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Crime task force reinitiated
MEXICO -- As a tool to more effectively battle criminal activity, local, county and state law enforcement agencies have reinitiated a crime task force for this region and eventually, beyond.
A dozen people representing the Rumford, Mexico and Dixfield police departments, the Oxford County Sheriff's Office and the State Police gathered last Wednesday morning in the Lions' Den, next to the Mexico Police Department.
They were called there by Dixfield Police Chief Richard Pickett for the purpose of gauging the interest in getting a task force going again.
His interest in doing this was a result of the multi-jurisdictional investigation that resulted following the Nov. 7 pellet gun shooting spree that left 45 property owners in eight area towns with more than $10,000 damage.
Rumford, Mexico and Dixfield officers and Oxford County Sheriff's Office deputies interviewed victims and watched video surveillance from businesses leading to the arrest of a pair of Dixfield men.
"The key about that, to me, was that's the way law enforcement is supposed to work. Everybody worked together and put everything else aside except for one mission, to get the job done," said Pickett.
After that, he talked with other law enforcement agencies and asked, "Whatever happened to the task force that we used to have and meet?"
Several years ago, Oxford County Sheriff Wayne Gallant and Franklin County Detective Tom White were co-organizers of the Tri-County Property Crime Task Force, which included law enforcement from Oxford, Franklin and Androscoggin counties. Federal monies helped with the startup of the task force, which included a web site with information for the public as well as a form for people to leave anonymous tips.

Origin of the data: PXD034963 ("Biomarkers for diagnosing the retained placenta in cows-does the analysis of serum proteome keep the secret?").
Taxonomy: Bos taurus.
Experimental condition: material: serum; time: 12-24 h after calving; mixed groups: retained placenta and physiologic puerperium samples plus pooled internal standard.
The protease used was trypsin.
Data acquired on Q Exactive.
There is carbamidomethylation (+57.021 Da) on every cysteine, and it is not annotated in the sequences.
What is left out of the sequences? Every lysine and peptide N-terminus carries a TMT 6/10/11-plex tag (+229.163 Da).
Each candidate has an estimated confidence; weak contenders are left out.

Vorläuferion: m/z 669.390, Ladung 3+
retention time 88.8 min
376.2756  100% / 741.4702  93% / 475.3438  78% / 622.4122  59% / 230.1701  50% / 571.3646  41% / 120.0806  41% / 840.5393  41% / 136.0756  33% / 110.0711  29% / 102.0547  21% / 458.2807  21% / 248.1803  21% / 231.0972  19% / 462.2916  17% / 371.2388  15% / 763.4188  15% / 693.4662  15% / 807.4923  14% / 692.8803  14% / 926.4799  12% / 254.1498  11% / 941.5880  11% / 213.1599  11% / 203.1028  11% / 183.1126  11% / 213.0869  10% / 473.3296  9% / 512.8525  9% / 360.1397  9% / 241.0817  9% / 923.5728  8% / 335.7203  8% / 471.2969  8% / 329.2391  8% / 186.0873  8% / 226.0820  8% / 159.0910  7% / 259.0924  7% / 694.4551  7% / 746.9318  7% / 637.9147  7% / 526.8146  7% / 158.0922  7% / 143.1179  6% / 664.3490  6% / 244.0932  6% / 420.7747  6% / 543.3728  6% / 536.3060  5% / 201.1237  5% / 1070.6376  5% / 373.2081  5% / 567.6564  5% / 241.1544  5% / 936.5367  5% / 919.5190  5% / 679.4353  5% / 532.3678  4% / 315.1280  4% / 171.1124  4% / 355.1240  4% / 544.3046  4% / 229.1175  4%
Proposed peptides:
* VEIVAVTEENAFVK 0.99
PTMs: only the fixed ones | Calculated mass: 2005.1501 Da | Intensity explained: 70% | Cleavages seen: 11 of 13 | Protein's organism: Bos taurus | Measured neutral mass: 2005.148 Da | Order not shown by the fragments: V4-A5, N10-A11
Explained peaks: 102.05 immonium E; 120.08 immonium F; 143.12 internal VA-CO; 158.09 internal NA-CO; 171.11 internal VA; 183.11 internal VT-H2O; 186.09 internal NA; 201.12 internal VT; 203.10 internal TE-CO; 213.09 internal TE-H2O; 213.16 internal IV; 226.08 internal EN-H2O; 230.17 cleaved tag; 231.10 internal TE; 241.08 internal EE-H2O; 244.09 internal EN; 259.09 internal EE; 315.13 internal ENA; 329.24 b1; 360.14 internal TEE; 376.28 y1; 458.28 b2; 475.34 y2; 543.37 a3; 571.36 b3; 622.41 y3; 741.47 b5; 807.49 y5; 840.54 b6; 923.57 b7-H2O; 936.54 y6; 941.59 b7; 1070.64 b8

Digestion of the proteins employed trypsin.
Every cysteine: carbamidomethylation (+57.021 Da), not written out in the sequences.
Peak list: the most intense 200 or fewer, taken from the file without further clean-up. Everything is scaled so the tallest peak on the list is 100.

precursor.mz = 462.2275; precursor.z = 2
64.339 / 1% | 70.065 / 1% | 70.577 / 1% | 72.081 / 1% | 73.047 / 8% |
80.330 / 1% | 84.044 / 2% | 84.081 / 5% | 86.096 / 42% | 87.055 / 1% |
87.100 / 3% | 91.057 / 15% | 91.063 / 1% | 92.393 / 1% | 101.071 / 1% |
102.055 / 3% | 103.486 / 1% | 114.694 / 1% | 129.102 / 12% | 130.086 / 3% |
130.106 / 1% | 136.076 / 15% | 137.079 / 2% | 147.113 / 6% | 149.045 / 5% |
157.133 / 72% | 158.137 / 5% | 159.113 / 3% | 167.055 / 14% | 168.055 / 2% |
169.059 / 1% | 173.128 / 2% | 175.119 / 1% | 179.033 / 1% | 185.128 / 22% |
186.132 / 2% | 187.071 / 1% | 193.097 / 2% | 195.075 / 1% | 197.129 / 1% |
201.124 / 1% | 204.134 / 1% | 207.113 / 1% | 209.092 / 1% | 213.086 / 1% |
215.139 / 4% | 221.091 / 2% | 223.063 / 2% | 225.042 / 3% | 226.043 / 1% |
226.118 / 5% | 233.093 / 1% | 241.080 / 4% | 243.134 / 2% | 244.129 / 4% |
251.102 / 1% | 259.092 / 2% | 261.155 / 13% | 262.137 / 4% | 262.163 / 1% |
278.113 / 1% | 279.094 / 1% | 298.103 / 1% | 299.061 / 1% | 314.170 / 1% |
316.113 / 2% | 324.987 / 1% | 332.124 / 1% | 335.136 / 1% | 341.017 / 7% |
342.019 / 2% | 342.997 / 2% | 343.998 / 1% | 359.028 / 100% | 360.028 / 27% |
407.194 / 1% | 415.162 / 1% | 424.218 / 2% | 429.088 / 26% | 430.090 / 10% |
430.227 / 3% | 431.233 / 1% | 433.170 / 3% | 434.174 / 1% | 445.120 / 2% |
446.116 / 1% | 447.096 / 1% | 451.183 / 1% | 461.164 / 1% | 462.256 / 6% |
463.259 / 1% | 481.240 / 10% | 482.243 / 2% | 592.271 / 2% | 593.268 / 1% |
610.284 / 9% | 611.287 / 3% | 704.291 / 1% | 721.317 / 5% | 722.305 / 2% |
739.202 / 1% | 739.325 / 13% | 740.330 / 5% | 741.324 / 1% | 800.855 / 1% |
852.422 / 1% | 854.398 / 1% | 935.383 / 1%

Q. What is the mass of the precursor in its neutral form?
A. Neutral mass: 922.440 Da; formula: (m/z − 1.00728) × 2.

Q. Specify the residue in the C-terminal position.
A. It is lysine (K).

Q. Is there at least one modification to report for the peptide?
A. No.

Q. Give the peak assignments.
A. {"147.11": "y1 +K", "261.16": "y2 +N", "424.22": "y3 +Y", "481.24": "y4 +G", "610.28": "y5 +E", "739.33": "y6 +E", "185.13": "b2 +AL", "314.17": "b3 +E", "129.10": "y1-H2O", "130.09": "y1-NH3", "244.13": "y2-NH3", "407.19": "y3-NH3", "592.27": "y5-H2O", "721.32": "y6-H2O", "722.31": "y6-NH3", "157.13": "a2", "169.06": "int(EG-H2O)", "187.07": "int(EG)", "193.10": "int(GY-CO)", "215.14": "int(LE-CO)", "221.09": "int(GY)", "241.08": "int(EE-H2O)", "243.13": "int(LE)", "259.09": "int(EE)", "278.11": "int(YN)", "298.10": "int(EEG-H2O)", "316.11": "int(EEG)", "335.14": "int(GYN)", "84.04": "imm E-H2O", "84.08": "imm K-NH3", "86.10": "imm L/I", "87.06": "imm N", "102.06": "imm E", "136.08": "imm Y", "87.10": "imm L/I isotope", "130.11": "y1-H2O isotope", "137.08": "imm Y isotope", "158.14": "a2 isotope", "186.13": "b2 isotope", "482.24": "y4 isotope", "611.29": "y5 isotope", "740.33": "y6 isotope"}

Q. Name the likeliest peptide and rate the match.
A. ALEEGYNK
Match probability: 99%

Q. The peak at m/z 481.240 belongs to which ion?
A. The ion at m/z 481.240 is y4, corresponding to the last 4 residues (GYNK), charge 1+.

That task force fizzled out over time, in part because the grant monies to fund it expired.
"In my opinion, there's probably a lot of MO's (mode of operation) and different things going on cases we're all investigating that probably mix and match with some of the things other people are doing, but we just don't have the information to be able to work it."
Pickett then provided an example.
"We had a MO that a person was going in and doing burglaries, and they were into jewelry. The first thing they'd do is go in and grab a pillow case off from one of the beds and that's what they'd dump everything in. And everywhere they went, there was always one pillow case missing from the house," he said.
"We were able to put that together with two (burglaries) we had in Dixfield on a guy who was actually in the system. He was a Franklin (county) guy and he was being sentenced after being caught and arrested," said Pickett, noting that Dixfield Police Sgt. Jeff Howe, in a conversation with White, learned that this was the same guy because of the missing pillow cases.
Without that information, Pickett said they would never have made the connection.
Oxford County Det. Lt. Chris Wainwright said he met recently law enforcement to discuss how they are putting information into the Spilman, a police information system. "Say you have 'pellet gun,' a key word in there or 'pillow case.' We can search by that, and if we could find a consistent way for all agencies to put information in there so that we're using a lot of the same codes..."